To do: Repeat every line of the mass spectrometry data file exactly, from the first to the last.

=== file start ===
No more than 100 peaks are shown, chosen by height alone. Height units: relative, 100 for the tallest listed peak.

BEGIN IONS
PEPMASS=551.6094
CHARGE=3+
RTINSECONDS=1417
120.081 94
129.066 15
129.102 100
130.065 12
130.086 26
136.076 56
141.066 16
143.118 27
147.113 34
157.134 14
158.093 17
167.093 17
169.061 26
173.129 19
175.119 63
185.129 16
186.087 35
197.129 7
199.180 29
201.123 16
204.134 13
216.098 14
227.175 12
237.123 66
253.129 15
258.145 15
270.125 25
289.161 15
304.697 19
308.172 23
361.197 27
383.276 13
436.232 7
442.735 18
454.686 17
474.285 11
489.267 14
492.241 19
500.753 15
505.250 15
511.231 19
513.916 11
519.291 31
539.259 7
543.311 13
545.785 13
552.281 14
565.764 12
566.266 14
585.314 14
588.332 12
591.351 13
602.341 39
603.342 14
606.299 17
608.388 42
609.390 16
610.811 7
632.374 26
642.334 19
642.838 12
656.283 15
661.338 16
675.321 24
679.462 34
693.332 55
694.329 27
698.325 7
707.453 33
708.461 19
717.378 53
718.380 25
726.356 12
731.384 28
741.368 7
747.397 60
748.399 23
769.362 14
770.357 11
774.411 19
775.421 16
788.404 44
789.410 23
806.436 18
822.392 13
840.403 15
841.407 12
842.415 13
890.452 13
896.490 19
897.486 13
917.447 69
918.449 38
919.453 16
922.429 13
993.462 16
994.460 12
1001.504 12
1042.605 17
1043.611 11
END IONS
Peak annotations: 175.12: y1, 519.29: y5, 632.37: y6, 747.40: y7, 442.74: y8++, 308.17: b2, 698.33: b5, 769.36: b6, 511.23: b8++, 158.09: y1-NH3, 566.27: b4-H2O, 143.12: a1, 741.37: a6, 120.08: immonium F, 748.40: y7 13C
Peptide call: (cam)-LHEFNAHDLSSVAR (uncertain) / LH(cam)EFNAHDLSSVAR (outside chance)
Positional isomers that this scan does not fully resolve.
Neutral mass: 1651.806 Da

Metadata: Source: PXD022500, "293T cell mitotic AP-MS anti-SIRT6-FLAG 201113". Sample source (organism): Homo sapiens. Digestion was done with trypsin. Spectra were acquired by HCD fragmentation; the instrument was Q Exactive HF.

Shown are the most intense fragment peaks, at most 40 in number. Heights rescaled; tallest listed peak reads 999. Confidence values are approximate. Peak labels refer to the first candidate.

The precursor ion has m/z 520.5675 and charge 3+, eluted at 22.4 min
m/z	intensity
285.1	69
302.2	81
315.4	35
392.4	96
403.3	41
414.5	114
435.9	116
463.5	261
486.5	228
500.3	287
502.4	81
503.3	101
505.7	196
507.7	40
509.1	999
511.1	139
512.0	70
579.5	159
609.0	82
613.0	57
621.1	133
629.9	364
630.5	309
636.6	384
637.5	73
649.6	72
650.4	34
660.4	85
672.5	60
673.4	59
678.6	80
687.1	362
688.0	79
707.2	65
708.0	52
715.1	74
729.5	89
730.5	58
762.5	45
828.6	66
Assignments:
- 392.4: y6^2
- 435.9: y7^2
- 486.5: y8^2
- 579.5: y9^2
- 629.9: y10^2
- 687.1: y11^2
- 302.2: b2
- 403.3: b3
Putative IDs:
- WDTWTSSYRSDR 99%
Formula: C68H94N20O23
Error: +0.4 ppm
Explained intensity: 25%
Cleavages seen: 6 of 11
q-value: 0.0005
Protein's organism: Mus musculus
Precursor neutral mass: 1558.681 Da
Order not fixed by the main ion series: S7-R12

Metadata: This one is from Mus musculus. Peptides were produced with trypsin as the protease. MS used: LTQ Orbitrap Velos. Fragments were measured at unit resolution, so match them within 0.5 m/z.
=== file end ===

No more than 100 peaks are shown, chosen by height alone. Height units: relative, 100 for the tallest listed peak.

BEGIN IONS
PEPMASS=551.6094
CHARGE=3+
RTINSECONDS=1417
120.081 94
129.066 15
129.102 100
130.065 12
130.086 26
136.076 56
141.066 16
143.118 27
147.113 34
157.134 14
158.093 17
167.093 17
169.061 26
173.129 19
175.119 63
185.129 16
186.087 35
197.129 7
199.180 29
201.123 16
204.134 13
216.098 14
227.175 12
237.123 66
253.129 15
258.145 15
270.125 25
289.161 15
304.697 19
308.172 23
361.197 27
383.276 13
436.232 7
442.735 18
454.686 17
474.285 11
489.267 14
492.241 19
500.753 15
505.250 15
511.231 19
513.916 11
519.291 31
539.259 7
543.311 13
545.785 13
552.281 14
565.764 12
566.266 14
585.314 14
588.332 12
591.351 13
602.341 39
603.342 14
606.299 17
608.388 42
609.390 16
610.811 7
632.374 26
642.334 19
642.838 12
656.283 15
661.338 16
675.321 24
679.462 34
693.332 55
694.329 27
698.325 7
707.453 33
708.461 19
717.378 53
718.380 25
726.356 12
731.384 28
741.368 7
747.397 60
748.399 23
769.362 14
770.357 11
774.411 19
775.421 16
788.404 44
789.410 23
806.436 18
822.392 13
840.403 15
841.407 12
842.415 13
890.452 13
896.490 19
897.486 13
917.447 69
918.449 38
919.453 16
922.429 13
993.462 16
994.460 12
1001.504 12
1042.605 17
1043.611 11
END IONS
Peak annotations: 175.12: y1, 519.29: y5, 632.37: y6, 747.40: y7, 442.74: y8++, 308.17: b2, 698.33: b5, 769.36: b6, 511.23: b8++, 158.09: y1-NH3, 566.27: b4-H2O, 143.12: a1, 741.37: a6, 120.08: immonium F, 748.40: y7 13C
Peptide call: (cam)-LHEFNAHDLSSVAR (uncertain) / LH(cam)EFNAHDLSSVAR (outside chance)
Positional isomers that this scan does not fully resolve.
Neutral mass: 1651.806 Da

Metadata: Source: PXD022500, "293T cell mitotic AP-MS anti-SIRT6-FLAG 201113". Sample source (organism): Homo sapiens. Digestion was done with trypsin. Spectra were acquired by HCD fragmentation; the instrument was Q Exactive HF.

Shown are the most intense fragment peaks, at most 40 in number. Heights rescaled; tallest listed peak reads 999. Confidence values are approximate. Peak labels refer to the first candidate.

The precursor ion has m/z 520.5675 and charge 3+, eluted at 22.4 min
m/z	intensity
285.1	69
302.2	81
315.4	35
392.4	96
403.3	41
414.5	114
435.9	116
463.5	261
486.5	228
500.3	287
502.4	81
503.3	101
505.7	196
507.7	40
509.1	999
511.1	139
512.0	70
579.5	159
609.0	82
613.0	57
621.1	133
629.9	364
630.5	309
636.6	384
637.5	73
649.6	72
650.4	34
660.4	85
672.5	60
673.4	59
678.6	80
687.1	362
688.0	79
707.2	65
708.0	52
715.1	74
729.5	89
730.5	58
762.5	45
828.6	66
Assignments:
- 392.4: y6^2
- 435.9: y7^2
- 486.5: y8^2
- 579.5: y9^2
- 629.9: y10^2
- 687.1: y11^2
- 302.2: b2
- 403.3: b3
Putative IDs:
- WDTWTSSYRSDR 99%
Formula: C68H94N20O23
Error: +0.4 ppm
Explained intensity: 25%
Cleavages seen: 6 of 11
q-value: 0.0005
Protein's organism: Mus musculus
Precursor neutral mass: 1558.681 Da
Order not fixed by the main ion series: S7-R12

Metadata: This one is from Mus musculus. Peptides were produced with trypsin as the protease. MS used: LTQ Orbitrap Velos. Fragments were measured at unit resolution, so match them within 0.5 m/z.